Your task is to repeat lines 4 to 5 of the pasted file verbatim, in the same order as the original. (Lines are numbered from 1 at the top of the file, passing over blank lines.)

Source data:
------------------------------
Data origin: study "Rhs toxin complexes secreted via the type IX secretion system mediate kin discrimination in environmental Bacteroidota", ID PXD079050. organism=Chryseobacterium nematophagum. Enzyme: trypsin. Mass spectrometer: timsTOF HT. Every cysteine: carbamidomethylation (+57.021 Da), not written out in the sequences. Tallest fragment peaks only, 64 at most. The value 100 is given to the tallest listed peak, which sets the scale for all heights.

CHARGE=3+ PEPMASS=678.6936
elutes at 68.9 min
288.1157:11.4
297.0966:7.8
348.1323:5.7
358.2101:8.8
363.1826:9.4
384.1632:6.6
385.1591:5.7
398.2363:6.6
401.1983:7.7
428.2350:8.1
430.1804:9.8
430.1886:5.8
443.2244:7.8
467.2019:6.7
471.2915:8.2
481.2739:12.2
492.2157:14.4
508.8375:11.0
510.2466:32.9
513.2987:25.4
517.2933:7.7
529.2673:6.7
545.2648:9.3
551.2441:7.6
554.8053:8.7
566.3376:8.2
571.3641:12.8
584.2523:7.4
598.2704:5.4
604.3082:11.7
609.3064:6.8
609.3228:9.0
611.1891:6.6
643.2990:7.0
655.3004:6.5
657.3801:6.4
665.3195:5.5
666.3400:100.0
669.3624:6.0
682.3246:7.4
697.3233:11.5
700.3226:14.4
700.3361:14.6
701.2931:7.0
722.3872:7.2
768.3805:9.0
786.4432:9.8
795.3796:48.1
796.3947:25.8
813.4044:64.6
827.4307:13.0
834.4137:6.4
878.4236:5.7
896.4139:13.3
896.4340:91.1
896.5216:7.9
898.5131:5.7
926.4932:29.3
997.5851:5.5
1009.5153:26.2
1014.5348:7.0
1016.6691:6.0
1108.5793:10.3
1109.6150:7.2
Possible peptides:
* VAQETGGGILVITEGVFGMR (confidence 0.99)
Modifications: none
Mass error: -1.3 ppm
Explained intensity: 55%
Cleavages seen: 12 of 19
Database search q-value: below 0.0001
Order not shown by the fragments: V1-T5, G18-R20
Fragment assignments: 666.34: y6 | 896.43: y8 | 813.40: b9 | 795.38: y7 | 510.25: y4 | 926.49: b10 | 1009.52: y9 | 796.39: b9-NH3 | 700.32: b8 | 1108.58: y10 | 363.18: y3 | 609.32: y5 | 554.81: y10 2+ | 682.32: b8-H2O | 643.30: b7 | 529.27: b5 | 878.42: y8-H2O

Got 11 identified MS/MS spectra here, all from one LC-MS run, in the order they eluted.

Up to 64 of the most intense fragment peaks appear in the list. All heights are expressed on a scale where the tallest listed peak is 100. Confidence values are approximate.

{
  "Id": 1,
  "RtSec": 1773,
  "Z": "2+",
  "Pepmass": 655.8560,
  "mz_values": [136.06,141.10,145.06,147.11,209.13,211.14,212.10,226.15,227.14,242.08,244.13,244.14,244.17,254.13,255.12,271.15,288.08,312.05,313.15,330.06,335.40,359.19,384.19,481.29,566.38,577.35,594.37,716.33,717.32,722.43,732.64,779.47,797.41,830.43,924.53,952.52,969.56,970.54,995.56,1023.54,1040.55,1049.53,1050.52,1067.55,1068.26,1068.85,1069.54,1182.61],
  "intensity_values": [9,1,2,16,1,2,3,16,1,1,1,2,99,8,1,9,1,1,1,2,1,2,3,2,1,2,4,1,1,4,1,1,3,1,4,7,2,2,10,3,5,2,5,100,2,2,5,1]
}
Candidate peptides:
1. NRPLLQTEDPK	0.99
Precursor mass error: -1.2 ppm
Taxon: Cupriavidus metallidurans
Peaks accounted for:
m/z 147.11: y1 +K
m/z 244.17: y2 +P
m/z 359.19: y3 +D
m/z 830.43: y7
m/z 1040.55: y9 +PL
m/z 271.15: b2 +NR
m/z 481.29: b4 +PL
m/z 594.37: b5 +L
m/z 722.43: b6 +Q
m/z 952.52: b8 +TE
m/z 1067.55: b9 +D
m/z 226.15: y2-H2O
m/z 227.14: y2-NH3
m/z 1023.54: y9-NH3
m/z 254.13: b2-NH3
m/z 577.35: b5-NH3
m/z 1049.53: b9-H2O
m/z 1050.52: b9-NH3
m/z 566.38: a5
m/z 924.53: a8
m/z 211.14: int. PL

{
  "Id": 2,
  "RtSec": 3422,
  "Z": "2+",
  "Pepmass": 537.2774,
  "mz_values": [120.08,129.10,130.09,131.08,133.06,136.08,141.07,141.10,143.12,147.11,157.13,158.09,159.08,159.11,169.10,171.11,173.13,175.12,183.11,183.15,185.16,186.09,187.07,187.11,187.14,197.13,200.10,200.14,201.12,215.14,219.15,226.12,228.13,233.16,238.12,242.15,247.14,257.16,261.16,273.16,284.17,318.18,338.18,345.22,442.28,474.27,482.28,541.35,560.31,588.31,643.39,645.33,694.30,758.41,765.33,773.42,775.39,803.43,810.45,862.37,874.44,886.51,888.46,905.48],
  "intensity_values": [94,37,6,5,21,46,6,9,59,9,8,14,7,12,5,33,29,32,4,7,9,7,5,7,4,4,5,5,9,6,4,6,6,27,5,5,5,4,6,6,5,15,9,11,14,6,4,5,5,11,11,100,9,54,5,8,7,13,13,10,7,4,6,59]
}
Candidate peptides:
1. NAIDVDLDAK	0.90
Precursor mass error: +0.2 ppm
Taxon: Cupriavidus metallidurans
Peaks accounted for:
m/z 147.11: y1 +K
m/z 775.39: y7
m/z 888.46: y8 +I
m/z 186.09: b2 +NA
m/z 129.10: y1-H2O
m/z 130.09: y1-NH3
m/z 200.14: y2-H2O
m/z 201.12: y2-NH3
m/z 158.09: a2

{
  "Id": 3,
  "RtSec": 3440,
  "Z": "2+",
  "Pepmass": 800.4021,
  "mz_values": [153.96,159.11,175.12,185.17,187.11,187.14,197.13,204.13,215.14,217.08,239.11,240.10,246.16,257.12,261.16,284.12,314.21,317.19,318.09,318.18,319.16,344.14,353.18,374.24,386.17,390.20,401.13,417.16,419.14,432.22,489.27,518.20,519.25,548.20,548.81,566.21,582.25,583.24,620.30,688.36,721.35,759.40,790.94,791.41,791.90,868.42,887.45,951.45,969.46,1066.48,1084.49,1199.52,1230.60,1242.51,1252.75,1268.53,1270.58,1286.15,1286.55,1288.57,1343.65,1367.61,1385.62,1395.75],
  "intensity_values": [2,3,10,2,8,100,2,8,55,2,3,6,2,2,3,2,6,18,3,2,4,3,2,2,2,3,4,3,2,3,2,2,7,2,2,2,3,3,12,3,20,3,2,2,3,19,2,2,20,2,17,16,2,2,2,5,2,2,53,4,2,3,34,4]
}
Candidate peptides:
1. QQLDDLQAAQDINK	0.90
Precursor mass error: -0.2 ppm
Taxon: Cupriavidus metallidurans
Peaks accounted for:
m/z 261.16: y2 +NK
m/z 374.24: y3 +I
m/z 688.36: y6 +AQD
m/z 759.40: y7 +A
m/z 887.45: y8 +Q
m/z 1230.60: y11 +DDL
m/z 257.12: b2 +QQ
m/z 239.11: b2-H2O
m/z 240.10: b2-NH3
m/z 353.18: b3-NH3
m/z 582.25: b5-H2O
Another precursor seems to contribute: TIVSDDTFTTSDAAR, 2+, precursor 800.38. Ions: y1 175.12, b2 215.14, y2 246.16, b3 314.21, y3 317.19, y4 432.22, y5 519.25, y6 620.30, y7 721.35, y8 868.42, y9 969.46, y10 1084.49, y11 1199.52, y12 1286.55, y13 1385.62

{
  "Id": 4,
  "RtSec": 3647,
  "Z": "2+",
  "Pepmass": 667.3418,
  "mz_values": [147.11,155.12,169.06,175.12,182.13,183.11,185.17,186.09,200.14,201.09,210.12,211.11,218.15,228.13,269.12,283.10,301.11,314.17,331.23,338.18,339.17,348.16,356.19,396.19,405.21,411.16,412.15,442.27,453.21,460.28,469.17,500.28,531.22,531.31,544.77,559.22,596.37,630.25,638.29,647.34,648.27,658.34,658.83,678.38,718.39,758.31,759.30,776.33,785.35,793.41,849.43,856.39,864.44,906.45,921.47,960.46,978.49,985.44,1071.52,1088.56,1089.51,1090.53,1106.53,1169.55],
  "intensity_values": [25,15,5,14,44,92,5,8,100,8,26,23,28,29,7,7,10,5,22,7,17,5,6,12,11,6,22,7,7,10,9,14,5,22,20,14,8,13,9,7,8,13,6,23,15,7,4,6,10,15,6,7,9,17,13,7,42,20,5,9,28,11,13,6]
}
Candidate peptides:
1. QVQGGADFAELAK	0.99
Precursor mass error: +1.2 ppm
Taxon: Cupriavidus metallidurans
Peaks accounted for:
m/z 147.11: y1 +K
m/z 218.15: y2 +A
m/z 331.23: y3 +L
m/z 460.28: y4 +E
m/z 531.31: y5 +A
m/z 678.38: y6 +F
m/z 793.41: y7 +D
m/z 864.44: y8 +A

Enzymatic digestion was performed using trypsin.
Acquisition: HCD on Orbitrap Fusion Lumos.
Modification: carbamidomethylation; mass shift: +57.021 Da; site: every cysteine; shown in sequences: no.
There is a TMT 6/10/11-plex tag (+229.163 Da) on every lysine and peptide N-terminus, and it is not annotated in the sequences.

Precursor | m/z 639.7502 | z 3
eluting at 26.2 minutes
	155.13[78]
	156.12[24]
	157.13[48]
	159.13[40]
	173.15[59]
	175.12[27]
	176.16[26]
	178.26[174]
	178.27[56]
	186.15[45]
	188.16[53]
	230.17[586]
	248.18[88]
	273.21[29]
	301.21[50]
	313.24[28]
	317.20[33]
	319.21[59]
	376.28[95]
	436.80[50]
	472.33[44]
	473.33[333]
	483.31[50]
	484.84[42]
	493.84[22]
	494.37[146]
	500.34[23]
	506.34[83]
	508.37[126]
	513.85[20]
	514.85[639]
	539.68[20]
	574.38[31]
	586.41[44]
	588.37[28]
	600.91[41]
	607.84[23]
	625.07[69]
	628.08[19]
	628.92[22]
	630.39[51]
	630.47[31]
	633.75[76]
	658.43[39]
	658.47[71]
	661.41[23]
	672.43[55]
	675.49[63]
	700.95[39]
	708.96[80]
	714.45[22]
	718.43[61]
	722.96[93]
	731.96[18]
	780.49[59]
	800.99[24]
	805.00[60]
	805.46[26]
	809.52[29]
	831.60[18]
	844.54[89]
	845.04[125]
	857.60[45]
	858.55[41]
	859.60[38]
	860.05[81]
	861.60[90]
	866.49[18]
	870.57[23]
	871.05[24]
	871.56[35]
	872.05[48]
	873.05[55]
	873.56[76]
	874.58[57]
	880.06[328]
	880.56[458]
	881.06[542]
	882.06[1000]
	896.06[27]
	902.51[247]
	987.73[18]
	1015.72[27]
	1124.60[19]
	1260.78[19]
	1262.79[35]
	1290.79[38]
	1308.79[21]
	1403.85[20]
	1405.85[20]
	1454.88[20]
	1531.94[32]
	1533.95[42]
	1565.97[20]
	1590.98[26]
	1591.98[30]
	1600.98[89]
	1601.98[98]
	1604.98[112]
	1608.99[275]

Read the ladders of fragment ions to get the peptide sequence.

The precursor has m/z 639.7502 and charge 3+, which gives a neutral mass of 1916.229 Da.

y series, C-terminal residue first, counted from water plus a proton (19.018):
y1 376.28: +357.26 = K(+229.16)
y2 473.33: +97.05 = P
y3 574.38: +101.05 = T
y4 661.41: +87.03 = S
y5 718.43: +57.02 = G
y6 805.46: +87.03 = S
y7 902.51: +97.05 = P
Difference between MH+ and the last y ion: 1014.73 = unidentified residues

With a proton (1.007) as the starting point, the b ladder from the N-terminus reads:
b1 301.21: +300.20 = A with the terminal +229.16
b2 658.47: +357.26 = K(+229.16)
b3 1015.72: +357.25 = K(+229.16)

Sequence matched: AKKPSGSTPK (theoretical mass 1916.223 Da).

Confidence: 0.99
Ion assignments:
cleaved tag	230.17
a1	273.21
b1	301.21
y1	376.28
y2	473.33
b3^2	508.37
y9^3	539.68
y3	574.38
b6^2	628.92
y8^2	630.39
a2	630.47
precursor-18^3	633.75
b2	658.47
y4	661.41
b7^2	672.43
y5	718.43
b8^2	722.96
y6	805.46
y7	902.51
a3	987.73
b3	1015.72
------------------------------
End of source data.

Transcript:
288.1157:11.4
297.0966:7.8